People use all the resources at their disposal to defend themselves against and transcend painful childhood beliefs.

Sexual fantasies illuminate and explain non-sexual problems that we are having.

…to the extent that earlier parental relationships contained elements of worry, guilt and shame (which most of our childhoods did), those feelings will enter our love life even more than they would most other aspects of our lives.

Nowhere are adults more dependent than in the relationship they have with their partners, and at no other time was this dependency as strong as it was in childhood. Therefore, the normal emotional dependency in long-term relationships inevitably contains echoes of these earlier attachments. There is an old joke that says when two people have sex, there are six people in the bed: the two lovers and the parents of each of them… intimate sexual relationships necessarily open the psychic doors to the repetition of our own original parent-child relationship.

Sexual compatibility is determined by the extent to which our pathogenic beliefs negate or reinforce those of our partner- and vice versa. And it is in intimate sexual relationships that our pathogenic beliefs about ourselves and others have the most direct opportunity to be confirmed or disproved… Our sexual partners, therefore, have to perform the same function as sexual fantasies, namely, to establish the conditions of safety necessary to allow sexual excitement to emerge.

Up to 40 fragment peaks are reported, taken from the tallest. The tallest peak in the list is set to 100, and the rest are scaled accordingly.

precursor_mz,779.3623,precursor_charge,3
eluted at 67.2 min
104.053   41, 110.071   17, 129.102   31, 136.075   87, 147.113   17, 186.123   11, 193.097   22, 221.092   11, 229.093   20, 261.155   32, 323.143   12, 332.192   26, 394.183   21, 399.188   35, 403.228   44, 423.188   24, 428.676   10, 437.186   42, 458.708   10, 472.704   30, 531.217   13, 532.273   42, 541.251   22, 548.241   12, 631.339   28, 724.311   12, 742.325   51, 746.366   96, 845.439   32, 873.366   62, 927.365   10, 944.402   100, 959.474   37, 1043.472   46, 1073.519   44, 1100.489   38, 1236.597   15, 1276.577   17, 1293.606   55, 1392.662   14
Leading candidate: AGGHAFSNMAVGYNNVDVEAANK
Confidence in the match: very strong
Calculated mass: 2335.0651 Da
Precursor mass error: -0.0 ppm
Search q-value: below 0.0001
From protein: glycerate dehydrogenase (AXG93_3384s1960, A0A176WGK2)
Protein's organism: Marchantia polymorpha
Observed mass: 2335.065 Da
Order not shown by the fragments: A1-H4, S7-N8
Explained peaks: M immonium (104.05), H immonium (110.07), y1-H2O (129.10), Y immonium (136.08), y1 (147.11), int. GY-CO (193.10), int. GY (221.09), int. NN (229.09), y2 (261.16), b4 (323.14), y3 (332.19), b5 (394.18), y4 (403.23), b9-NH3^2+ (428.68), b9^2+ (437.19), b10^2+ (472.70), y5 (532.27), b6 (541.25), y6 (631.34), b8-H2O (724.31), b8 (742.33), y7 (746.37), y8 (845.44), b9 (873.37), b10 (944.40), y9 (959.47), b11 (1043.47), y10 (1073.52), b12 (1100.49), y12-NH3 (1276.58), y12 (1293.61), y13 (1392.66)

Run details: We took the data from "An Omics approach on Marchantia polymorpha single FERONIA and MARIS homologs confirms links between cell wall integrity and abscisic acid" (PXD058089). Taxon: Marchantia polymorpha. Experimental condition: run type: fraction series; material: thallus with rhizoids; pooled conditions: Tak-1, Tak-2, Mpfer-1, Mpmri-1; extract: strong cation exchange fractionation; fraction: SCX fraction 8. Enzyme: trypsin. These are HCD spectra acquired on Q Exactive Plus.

Bader’s definition of love/chemistry/sexual compatibility is not at all poetic or idealistic.

With his new definition in mind, the lyrics to a famous Beatles’ song change slightly.

“All you need is love” becomes: “All you really need is someone to negate your pathogenic beliefs.”

A revision to Shakespeare’s lines in the comedy “Love's Labour's Lost” would look something like this.

And when Love speaks, the voice of all the gods
Makes heaven drowsy with the harmony.

And when Love speaks, the voice of inner children
Makes earth secure with fears put to rest.

Bader goes on to say that:

Human beings cannot tolerate helplessness for very long. They [either] shut down, fight back, or find some way to pretend it doesn’t exist.

The reason people resist change is not because they’re deriving gratification from being sick, but because they’re trying to ensure their own psychological safety.

According to Bader’s professional experience with his patients, satisfying sexual experiences involve establishing a sense of psychological safety in the bedroom for everyone involved. Reinforcing a partner’s negative, painful, pathogenic beliefs does not lead to first-class sex; it only leads to more shame, guilt and unhappiness.

This book led me to ask myself the honest question: What do I need from a partner to feel psychological safe?

Sorting out and exploring our sexual fantasies is a wholesome step in the process of identifying what we need in order to establish safe and intimate relationships both inside and outside the bedroom.

Sexual fantasies are not all about sex.

Bader, Michael. Arousal: The Secret Logic of Sexual Fantasies. St. Martin’s Press, 2002.

Wednesday, May 06, 2009

Seymour's First Video / (My cat thinks he's a film star!)

I do believe I have uploaded my first blog-posted home movie of my cat Seymour enjoying some good loving. Last night, I wanted to re-acquaint myself with my Mac camera and iMovie, so this video is the result. Seymour says hello to all his adoring feline and human fans: Meow!

About Me

My photo

What do I do? That’s a question with more depth than the deceiving three-word construction would lead us to believe.

I live on planet earth with other folks, and I’m involved in the field of education and learning. I’m a life-long learner with a passion for knowledge and the process of bending bits of ideas into new constructions of beauty.